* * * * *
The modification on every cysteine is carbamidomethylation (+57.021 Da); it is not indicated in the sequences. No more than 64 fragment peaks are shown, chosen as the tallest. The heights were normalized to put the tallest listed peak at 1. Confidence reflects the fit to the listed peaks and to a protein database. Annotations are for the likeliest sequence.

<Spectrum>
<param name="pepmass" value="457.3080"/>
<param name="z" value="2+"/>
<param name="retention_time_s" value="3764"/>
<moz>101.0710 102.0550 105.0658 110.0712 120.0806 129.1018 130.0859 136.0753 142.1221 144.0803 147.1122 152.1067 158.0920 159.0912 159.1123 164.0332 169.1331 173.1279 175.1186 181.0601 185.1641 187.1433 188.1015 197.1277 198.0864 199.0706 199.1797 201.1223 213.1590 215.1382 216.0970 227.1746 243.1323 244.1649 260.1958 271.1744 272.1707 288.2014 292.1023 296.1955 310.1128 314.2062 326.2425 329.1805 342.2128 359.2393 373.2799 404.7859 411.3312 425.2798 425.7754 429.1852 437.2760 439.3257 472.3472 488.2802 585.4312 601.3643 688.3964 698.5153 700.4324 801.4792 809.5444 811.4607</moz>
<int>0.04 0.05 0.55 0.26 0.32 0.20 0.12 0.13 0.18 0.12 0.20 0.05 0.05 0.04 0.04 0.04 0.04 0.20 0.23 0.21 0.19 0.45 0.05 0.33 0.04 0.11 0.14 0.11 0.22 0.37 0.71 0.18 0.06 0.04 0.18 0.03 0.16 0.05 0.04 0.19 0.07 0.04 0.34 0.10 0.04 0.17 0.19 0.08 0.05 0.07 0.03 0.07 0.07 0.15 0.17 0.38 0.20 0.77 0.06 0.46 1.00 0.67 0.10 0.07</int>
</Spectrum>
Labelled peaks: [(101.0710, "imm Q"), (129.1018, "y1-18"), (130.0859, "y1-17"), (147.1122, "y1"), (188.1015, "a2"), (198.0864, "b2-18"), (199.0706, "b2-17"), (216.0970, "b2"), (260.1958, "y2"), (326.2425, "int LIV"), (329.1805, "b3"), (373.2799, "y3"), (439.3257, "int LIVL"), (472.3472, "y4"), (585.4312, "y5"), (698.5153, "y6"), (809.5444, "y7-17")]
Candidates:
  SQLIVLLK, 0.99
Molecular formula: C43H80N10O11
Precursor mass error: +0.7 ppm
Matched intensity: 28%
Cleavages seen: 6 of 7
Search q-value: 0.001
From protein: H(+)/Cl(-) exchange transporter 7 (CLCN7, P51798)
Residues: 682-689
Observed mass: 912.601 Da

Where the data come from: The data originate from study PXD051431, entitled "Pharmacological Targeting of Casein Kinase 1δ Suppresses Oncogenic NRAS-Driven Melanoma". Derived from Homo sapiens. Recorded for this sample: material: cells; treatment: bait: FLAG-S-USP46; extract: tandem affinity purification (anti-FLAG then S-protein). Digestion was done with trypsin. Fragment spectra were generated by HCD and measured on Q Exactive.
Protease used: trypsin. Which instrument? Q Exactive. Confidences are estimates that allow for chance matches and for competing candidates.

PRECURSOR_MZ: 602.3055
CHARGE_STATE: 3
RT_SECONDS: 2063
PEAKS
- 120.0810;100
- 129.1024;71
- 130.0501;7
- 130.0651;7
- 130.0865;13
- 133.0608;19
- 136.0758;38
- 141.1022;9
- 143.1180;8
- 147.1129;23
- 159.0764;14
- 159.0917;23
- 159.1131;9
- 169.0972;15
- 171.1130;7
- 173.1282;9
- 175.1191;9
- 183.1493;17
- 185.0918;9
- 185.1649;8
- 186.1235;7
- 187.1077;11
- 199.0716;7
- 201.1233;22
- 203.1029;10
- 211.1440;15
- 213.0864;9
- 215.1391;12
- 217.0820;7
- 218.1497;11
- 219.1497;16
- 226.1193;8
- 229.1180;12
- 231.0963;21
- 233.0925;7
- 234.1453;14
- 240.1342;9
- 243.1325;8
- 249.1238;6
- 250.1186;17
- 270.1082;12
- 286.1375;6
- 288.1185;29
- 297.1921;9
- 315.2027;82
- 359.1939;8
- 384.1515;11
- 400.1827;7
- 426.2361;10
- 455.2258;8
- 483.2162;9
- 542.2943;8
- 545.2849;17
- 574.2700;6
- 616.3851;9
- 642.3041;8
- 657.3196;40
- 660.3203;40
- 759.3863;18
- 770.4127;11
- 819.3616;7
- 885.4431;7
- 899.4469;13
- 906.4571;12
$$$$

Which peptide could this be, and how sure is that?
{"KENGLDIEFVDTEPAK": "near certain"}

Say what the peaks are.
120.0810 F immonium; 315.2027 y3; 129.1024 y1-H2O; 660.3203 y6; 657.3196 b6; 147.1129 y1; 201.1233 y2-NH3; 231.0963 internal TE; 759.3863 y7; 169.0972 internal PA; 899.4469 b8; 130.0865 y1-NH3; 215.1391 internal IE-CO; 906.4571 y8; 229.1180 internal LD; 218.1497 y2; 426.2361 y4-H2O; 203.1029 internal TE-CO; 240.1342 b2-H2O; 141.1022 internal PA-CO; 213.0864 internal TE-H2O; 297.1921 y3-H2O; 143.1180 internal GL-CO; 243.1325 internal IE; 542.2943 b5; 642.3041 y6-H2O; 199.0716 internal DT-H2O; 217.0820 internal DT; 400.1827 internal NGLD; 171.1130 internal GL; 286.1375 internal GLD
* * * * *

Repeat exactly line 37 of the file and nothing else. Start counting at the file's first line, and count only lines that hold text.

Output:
- 159.0917;23